By Adrienne Dellwo
A lot of people with fibromyalgia (FMS) have sleep disorders, and restless legs syndrome (RLS) is a common one. According to a study published in 2009 by European Neurology, 64 percent of people with FMS also had RLS.
Most doctors, researchers, and FMS patients will tell you that the better you sleep, the milder your FMS symptoms will become. Getting a good night’s sleep, however, is easier said than done. The first step toward sleeping better is to diagnose and treat any sleep disorders you may have, which usually involves a sleep study.
What Is Restless Legs Syndrome?
People with RLS have strange sensations in their legs, such as creeping, burning, crawling or tugging feelings. Sometimes these sensations are fairly minor, while other times, they’re painful. The sensations start when you relax, which means they can keep you from falling asleep or wake you up several times throughout the night, causing you to be exhausted and have a hard time functioning.
RLS is a neurological condition, but we don’t yet know what causes it. Some cases may have a genetic cause, while others are believed to be related to:
- Pregnancy (especially in the last trimester)
- Chronic diseases, including:
- Parkinson’s disease
- Kidney failure
- Peripheral neuropathy
Why Do FMS and RLS Go Together?
So far, we don’t know the underlying causes of either FMS or RLS. Until we learn more about these conditions, we likely won’t understand why they frequently occur together.
Both FMS and RLS are considered neurological conditions, so they may have common mechanisms in the brain and/or nervous system.
A theory with growing scientific support is that both of these conditions are central sensitivity syndromes.
Diagnosing Restless Legs Syndrome
There’s no single diagnostic test for RLS, so doctors generally diagnose it based on your symptoms and medical history.
Diagnostic criteria for RLS include:
- A desire to move limbs, often linked to odd sensations
- Symptoms that are present (or worse) when you rest; movement provides some temporary relief
- Motor restlessness
- Worsening symptoms at night
Your doctor may do lab tests to rule out other possible causes of your symptoms, and he/she may also order a sleep study.
Symptoms of FMS & RLS
FMS and RLS share these symptoms:
- Excessive daytime sleepiness
- Problems with concentration
The primary symptom of RLS is odd sensations (paresthesias) or unpleasant sensations (dysesthesias) in the legs and an uncontrollable urge to move to relieve these sensations. FMS may involve paresthesia or dysesthesia, but the urge to move and increased symptoms during relaxation are unique to RLS.
RLS treatments can include medications and lifestyle changes.
For mild-to-moderate symptoms, your doctor may suggest you cut down or eliminate use of caffeine, alcohol, and tobacco. If you have nutritional deficiencies, especially iron, folate or magnesium, your doctor may suggest supplements.
Other lifestyle management techniques include:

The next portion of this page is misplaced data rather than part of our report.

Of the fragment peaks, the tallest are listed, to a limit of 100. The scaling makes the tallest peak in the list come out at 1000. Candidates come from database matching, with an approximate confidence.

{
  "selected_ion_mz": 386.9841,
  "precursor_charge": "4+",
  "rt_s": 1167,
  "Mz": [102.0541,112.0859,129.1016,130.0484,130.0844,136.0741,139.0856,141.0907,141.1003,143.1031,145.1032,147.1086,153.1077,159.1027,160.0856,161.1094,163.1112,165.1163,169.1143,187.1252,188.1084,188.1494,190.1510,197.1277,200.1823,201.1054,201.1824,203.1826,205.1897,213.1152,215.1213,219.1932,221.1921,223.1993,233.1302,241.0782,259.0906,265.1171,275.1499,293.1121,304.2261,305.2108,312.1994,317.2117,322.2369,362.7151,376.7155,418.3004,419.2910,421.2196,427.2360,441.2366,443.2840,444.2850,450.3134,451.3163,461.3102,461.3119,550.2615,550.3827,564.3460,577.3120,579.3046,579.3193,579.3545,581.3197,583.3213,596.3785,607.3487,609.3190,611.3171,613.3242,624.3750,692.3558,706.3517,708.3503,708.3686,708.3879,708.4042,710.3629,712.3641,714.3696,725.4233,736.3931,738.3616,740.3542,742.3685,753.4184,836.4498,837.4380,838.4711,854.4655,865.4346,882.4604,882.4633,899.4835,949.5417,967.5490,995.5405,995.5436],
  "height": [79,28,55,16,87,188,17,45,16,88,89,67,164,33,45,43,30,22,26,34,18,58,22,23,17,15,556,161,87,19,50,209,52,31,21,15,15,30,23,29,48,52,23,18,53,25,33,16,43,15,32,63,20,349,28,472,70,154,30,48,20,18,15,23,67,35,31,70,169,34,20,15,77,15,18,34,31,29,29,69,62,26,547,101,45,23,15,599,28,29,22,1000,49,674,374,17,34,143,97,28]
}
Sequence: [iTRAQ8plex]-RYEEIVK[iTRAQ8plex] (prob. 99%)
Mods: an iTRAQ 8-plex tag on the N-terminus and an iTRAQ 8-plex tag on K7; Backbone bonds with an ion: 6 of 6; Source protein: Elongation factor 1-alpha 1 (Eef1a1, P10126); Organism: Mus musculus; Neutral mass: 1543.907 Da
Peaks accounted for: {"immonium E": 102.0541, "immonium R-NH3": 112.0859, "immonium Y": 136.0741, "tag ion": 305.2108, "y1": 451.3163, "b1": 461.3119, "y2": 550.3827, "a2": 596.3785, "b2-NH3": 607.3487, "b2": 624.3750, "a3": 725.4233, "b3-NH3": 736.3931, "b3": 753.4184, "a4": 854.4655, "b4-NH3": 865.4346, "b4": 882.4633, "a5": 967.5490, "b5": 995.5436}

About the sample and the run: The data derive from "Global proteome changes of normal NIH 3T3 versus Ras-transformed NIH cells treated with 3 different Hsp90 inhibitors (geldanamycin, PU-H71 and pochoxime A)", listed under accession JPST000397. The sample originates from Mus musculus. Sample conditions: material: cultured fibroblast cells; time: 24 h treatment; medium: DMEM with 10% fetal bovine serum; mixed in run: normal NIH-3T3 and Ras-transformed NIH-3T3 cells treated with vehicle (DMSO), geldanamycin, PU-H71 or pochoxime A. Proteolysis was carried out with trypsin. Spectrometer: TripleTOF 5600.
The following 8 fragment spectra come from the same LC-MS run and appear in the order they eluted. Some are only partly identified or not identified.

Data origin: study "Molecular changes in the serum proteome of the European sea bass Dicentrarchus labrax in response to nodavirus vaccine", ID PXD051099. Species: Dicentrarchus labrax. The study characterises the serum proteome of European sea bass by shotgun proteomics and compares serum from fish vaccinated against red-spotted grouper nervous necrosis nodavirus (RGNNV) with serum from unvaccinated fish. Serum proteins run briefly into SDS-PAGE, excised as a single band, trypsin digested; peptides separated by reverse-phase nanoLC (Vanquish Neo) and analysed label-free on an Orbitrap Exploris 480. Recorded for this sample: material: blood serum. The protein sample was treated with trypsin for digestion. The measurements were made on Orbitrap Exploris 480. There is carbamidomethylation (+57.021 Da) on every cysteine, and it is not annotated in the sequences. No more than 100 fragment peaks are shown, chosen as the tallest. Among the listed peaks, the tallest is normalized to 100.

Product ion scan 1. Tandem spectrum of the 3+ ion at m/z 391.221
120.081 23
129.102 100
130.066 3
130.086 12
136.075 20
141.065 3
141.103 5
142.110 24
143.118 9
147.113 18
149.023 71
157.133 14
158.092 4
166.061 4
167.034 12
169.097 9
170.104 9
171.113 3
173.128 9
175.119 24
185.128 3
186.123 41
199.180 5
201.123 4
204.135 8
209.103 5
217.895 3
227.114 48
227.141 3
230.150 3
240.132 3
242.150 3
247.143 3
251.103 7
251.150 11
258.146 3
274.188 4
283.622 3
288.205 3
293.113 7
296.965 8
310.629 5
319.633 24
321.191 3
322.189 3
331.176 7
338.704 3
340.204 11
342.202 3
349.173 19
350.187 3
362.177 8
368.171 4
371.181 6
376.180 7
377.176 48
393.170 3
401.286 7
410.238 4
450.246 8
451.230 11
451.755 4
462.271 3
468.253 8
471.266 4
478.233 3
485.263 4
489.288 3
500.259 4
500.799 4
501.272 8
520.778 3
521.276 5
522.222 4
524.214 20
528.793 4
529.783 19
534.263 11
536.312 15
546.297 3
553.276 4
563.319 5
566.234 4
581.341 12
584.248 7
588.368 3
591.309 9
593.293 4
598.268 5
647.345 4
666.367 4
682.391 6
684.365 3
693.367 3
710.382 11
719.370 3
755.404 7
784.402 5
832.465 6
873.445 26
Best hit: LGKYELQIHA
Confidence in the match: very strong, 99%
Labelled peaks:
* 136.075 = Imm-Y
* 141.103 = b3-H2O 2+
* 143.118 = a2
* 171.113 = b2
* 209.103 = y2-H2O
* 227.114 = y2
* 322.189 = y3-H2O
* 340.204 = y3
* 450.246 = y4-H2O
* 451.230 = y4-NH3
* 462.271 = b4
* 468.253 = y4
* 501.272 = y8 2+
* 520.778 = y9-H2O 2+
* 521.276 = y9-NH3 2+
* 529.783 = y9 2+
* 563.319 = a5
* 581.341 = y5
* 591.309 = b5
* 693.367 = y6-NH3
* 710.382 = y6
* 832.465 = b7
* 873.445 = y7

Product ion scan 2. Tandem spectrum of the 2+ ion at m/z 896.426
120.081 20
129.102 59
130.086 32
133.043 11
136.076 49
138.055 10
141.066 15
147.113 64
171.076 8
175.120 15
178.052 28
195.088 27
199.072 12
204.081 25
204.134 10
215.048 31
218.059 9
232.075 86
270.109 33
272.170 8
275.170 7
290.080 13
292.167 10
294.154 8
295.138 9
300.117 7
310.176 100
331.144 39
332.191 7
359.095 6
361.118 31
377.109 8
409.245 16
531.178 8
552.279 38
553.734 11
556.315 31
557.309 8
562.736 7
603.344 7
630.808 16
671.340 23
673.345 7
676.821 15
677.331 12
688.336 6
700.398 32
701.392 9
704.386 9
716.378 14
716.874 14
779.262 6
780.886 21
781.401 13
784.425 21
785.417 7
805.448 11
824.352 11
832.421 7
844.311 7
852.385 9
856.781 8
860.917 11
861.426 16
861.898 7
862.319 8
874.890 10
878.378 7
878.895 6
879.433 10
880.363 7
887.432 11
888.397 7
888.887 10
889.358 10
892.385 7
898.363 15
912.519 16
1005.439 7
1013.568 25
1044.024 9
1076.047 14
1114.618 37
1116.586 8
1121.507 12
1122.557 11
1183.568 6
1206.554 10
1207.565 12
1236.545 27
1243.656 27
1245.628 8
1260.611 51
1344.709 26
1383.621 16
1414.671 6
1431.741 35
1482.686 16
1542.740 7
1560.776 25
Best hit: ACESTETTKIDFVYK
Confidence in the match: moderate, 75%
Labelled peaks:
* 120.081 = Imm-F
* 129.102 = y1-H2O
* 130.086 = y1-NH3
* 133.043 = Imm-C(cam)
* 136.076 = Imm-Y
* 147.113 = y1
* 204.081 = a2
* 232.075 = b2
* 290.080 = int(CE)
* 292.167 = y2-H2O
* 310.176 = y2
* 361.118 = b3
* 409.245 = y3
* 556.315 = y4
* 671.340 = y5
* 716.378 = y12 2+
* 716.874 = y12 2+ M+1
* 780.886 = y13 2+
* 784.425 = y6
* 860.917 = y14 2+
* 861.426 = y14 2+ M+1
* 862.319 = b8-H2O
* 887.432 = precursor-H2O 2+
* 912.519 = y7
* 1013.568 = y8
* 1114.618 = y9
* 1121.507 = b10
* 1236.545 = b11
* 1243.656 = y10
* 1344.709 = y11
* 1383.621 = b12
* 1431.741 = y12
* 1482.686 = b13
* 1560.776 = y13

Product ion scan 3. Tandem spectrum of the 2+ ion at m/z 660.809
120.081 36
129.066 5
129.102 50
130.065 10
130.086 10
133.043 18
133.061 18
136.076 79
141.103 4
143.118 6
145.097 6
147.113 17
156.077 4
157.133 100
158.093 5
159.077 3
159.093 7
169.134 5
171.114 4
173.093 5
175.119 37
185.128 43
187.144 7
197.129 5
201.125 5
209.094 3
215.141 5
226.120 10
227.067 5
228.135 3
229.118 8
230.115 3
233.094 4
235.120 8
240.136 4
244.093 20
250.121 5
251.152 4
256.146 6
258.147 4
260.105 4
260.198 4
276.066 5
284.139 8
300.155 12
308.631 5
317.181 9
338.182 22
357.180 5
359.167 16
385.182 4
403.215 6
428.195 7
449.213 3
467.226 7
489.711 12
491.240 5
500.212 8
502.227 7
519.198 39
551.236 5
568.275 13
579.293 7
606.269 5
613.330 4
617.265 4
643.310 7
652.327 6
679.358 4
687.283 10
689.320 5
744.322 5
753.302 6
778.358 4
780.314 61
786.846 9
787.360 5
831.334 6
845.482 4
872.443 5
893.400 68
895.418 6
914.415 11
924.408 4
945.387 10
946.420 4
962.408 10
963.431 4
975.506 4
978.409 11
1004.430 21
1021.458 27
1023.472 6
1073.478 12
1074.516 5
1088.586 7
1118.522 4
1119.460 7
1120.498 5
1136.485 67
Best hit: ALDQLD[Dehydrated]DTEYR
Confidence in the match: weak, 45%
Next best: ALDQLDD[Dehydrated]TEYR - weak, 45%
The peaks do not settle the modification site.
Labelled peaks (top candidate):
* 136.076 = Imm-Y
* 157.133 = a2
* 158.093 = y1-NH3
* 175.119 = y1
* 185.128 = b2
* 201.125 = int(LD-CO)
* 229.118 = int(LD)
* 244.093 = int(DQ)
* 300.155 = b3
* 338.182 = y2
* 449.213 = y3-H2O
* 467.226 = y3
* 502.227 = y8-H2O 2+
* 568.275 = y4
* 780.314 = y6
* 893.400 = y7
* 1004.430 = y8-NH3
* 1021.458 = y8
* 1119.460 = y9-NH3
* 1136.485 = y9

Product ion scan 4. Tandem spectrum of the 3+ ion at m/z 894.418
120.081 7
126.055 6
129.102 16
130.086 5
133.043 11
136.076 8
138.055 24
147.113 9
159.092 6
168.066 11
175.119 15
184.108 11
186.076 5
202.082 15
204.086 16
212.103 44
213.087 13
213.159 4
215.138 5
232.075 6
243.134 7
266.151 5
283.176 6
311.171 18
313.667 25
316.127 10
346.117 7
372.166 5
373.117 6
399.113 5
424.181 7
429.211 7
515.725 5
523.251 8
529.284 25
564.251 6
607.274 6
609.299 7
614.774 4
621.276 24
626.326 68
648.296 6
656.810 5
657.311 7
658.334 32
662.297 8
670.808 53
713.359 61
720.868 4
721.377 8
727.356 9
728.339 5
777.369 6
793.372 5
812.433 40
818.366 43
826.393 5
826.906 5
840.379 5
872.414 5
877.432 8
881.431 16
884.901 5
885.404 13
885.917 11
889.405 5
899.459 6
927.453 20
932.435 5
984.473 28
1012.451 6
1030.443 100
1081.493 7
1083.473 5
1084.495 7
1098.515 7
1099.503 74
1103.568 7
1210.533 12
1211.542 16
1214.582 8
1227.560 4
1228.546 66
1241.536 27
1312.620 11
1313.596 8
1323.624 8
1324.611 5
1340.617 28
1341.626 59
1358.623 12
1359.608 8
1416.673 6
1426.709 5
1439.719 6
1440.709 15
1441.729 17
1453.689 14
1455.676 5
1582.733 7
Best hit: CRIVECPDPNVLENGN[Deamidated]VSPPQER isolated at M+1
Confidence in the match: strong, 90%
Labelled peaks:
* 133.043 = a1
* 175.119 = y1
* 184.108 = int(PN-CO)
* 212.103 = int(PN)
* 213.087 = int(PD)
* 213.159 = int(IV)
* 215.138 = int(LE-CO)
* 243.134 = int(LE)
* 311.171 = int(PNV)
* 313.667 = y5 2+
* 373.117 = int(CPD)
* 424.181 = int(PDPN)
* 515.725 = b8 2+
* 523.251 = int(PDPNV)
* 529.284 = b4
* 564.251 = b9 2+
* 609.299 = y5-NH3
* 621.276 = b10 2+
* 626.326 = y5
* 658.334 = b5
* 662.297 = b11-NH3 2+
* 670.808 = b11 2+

- Maintaining a regular sleep schedule
- Regular, moderate exercise
- Avoiding excessive exercise
- Hot baths
- Leg massages
- Applying heat or ice
These measures, however, don’t generally provide complete symptom relief.
Your doctor may suggest medication to treat RLS. The more common types include:
- Dopaminergics: (Examples are Requip, Mirapex) These drugs act like dopamine, which is a neurotransmitter that regulates muscle movement.
- Benzodiazepines: (Examples are Valium, Xanax) These are central nervous system depressants, generally used as anti-anxiety medicines, that also suppress muscle contractions.
- Opiates: (Examples are Darvon, Percodan) These painkillers also relax you and can suppress RLS in some people.
- Anticonvulsants: (Examples are Neurontin, Tegretol) These are normally for preventing seizures but sometimes help relieve muscle contractions.
Some medications may make RLS symptoms worse, including antinausea, anticonvulsant, and antipsychotic drugs and some cold or allergy medicines. If you’re taking any of these, you may want to talk with your doctor about changing to drugs that are less likely to worsen your symptoms.
RLS Treatment vs. FMS Treatment
RLS treatments don’t generally conflict with FMS treatments, and in many cases, treatment may help both conditions.
Many people with FMS find relief from benzodiazepines, opiates or anticonvulsants. (While they’re widely used, benzodiazepines, and opiates aren’t part of official recommendations for FMS.) Also, many RLS lifestyle management techniques (regular sleep schedule, moderate exercise, hot baths) can be useful in managing FMS.
If you’re taking or considering medications for both either condition, be sure to talk with your doctor and pharmacist about any possible drug interactions.
A Word From Verywell
It’s hard to manage one medical condition, and harder still to manage two or more.
The good news is that RLS treatment—and the resulting better-quality sleep—is likely to ease your FMS symptoms.